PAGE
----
Applying for a Research Degree
This information will help you with the application process to become a research student.
The admission points for research degree applicants are October and February of each academic session. Please note that the application deadline for October 2013 entry has now passed. The next entry points are:
- If you wish to be considered for February 2014 entry, you must submit a complete application by 30 November 2013
- If you wish to be considered for October 2014 entry, you must submit a complete application by 30 June 2014.
Any application which misses the appropriate deadline will automatically be considered for the next relevant entry point.
Doctorate Routes Available
Masters degree (MSc/MRes):
Full time research
Normally 12 months full-time or 24 months part-time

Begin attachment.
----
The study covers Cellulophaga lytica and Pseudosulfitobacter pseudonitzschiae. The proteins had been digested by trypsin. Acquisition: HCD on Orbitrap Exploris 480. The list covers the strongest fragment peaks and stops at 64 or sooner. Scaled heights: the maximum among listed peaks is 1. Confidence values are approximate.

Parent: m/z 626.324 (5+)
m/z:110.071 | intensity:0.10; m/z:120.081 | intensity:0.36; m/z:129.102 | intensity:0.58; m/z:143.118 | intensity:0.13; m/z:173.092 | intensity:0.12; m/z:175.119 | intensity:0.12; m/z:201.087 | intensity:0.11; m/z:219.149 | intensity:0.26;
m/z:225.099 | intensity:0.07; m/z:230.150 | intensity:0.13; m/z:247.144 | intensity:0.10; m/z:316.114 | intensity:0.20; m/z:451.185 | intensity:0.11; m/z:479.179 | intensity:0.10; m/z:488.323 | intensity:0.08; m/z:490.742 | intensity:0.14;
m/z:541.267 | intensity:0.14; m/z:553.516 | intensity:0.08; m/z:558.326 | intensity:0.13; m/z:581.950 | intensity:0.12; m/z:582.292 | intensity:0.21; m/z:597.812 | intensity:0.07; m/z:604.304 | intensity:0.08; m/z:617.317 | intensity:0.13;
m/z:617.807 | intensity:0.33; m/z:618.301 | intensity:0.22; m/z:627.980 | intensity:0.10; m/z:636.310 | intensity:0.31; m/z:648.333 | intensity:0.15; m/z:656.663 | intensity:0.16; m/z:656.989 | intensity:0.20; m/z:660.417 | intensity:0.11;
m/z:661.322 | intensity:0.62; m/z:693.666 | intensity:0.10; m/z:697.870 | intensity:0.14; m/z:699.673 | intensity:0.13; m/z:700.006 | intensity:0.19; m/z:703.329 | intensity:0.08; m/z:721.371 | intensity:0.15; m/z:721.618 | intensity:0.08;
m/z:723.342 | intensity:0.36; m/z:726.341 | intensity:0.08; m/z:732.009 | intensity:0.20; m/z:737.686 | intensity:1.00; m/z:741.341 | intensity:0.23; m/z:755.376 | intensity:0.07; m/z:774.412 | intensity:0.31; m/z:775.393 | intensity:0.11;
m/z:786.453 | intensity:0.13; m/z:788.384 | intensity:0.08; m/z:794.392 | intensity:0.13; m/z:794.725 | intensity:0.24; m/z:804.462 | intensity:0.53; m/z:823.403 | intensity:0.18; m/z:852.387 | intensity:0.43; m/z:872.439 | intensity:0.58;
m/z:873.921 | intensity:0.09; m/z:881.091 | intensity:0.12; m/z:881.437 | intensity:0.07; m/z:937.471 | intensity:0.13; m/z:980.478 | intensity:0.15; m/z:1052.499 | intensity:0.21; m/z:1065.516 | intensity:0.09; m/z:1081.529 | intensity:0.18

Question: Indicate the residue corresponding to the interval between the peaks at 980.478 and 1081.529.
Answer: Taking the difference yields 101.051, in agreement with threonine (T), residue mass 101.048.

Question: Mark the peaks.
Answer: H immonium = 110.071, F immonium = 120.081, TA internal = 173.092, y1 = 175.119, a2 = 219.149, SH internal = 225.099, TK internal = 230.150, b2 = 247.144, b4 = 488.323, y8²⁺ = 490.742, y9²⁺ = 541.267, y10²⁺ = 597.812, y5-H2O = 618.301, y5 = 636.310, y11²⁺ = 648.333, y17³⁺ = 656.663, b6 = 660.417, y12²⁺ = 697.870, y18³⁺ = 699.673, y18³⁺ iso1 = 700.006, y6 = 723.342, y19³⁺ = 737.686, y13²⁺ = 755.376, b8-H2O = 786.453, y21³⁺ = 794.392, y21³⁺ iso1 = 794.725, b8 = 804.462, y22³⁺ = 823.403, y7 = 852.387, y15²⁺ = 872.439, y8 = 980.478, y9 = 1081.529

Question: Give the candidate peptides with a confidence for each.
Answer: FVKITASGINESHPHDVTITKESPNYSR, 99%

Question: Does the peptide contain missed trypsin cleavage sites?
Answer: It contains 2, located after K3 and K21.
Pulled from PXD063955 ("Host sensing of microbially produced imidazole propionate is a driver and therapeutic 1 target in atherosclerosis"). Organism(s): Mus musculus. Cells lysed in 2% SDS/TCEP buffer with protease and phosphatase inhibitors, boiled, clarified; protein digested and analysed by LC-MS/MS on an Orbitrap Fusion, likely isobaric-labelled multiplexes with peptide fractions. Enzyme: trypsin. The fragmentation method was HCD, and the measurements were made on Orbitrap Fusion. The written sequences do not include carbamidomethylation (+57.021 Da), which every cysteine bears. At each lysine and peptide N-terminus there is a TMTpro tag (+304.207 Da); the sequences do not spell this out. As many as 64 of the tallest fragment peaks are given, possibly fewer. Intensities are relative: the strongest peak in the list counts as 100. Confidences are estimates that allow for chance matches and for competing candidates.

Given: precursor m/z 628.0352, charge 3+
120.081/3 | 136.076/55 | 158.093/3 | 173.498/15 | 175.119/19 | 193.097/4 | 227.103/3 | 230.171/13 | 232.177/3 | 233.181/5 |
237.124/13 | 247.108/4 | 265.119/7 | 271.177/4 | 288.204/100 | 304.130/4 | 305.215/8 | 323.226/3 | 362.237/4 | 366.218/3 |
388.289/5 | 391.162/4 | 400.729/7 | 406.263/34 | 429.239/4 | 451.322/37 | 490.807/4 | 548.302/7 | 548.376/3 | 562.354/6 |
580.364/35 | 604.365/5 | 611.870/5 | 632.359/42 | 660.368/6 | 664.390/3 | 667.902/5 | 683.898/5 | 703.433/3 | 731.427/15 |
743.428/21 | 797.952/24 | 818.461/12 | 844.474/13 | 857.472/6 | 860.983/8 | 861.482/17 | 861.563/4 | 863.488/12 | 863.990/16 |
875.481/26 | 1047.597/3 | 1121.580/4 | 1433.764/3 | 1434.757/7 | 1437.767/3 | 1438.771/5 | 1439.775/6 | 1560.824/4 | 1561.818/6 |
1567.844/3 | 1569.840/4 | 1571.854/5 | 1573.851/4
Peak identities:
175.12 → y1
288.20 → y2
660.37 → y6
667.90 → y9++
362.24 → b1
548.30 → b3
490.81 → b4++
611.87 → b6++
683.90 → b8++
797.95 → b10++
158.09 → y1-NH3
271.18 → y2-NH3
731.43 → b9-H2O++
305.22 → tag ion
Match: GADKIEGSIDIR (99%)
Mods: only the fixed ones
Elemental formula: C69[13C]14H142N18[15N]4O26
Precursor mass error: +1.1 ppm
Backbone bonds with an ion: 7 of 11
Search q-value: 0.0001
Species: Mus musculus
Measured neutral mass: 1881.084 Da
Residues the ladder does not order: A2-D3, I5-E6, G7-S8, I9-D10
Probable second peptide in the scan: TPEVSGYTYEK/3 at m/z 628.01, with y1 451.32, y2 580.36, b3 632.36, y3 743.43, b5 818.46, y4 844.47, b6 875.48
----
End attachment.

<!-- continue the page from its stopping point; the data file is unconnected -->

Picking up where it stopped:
Doctor of Philosophy (PhD)
Full time research
Normally 36 months full-time or 60 months part-time
Professional Doctorate (PD)
Combination of taught modules and research project
Normally 36 months full-time or 60 months part-time
Thinking About a Research Degree?
Undertaking a research degree is a fantastic opportunity.
A research degree is a large commitment and you may find the following information useful in helping you decide if you want to apply to become a research student. There are many reasons why you may want to undertake postgraduate study in the form of a research degree. For example, you may require a postgraduate research degree to progress in your chosen career or you may simply want to continue study in an area which interests you.
Before you apply it is important to consider carefully the area and type of research you wish to undertake as this will form the basis of your application. It may be helpful to contact an academic member of staff to discuss your research proposal as they will be able to advise you on its merits and whether or not the University could possibly support you.